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Columbia County Observer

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FL Crown Workforce Bd: New Executive Director a Native Son – Gives First Report to the Board

Robert Jones (standing), Florida Crown's new Executive Director, took center stage at yesterday's Workforce Board/Consortium meeting.

COLUMBIA COUNTY, FL – Florida's Workforce Boards are some of the state's most difficult organizations to run. There are multiple revenue streams and a multitude of federal and state rules and regulations. Regional Workforce Boards are the employment agencies of Florida. They do job training, welfare transition, resume assistance, and skills assessment. From factory workers to executives, Florida Crown has been serving Columbia, Dixie, Gilchrist, and Union counties since 2000. Recently, Columbia County native son, Robert Jones, has risen to the top to become Florida Crown's Executive Director.

Yesterday afternoon, Mr. Jones presided over his first Workforce Board/Consortium meeting. It was a full house as Mr. Jones updated the Board on recent developments in workforce related issues in the state and region.

The Board approved raising the Worker Investment Act Individual Training Accounts Program cap on funding for tuition, books and fees from $6,000 to $9,000. This is good news for folks in the nursing program at Florida Gateway College.

The other big news is that Florida Crown is bringing Arbor/Rescare Workforce Services, the outside contractor which provides job seeker and employer services in house. Now in transition and expected to begin on November 1, Arbor/Rescare employees will now be direct hires of Florida Crown and the HR services for those employees will be handled by Landrum Human Resources for a flat administrative fee of 3.35% of the payroll cost.

Executive Director Jones was all business at yesterday's meeting.

According to Florida Crown's Finance Director, Bill Howard, there are presently 19 employees who will be affected by the change. Landrum will be handling human resources management; workers’ compensation/safety; employee benefit package (includes medical, dental, eye care, short & long term disability and 401(K) contributions , payroll processing, training, and timekeeping.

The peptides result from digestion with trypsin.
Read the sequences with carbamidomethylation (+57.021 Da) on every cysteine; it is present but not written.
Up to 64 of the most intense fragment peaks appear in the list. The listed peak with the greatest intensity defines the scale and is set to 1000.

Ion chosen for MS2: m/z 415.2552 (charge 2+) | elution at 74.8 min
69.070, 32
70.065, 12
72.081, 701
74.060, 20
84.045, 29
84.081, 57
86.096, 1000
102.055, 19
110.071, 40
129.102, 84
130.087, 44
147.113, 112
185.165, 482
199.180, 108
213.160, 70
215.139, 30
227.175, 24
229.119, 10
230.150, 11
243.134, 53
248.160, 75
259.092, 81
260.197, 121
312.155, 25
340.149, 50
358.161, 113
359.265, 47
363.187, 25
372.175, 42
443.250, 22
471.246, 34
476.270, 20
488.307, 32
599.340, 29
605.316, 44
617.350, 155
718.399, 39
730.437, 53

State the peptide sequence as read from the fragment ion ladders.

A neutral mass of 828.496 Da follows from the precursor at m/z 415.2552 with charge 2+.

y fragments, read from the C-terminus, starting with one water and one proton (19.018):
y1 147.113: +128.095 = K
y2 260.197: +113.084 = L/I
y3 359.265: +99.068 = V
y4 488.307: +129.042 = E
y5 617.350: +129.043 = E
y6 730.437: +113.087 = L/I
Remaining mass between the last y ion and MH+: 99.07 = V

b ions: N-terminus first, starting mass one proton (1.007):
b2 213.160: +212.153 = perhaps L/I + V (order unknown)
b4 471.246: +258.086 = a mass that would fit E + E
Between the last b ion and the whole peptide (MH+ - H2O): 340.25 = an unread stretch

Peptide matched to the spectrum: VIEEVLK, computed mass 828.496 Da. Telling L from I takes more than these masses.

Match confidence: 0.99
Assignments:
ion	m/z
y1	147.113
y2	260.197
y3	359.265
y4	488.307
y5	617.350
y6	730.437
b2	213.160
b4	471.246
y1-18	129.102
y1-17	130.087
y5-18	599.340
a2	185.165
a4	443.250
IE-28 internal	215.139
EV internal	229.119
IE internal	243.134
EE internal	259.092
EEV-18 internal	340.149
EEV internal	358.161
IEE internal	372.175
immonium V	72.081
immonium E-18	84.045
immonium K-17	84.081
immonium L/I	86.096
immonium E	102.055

The changeover will be transparent and the services formerly provided by Arbor will be the same, with the only difference being that Florida Crown will now be doing the hiring and related HR tasks.


Post Meeting Interview With Executive Director, Robert Jones

Observer:  For years you have been the Director of Finance at Florida Crown. Is being the director what you expected?

Executive Director Jones:  Yes. I’ve been around since 98. I'm used to the system. It's pretty much what I expected.

Observer:  Have you encountered any major problems?

Executive Director Jones:   Not really. It was a little new, but I knew what was happening.

Observer:  Can you tell me little bit about your educational background?

Executive Director Jones:  I graduated from Columbia County High School; received my undergraduate degree in finance from UF and my masters in public administration from the University of North Florida, Jacksonville.

Observer:  Do you consider yourself a role model?

Executive Director Jones:  In some instances I think I am. I was born and raised here in Lake City. I went off to college. Then I came back and stuck around ever since.

Observer:  Have you encountered any problems that you didn't expect to encounter?

Executive Director Jones:  The budget cuts at the beginning of the fiscal year were a little drastic. We had to do some adjustment for that, but basically it's been the same. Budget cuts were the major issue.

Observer:  How do you feel now that you've brought all services in house?

Executive Director Jones:   It will be a benefit to us. It's much easier to work with employees when they are our employees rather than having to go through a contractor. We have control to hire, fire and take care of discipline.

Observer:     Are you happy with the new job?

Executive Director Jones:   Yeah, I'm happy; (laughs) it's getting there.


About an hour later, during a conversation with Pat Perry, the Chief Deputy of the Columbia County Circuit Court, it turned out that she was a classmate of Mr. Jones during their days at Columbia County High School.

She said, "He was quite and really smart, and he was very nice."

Not much has changed.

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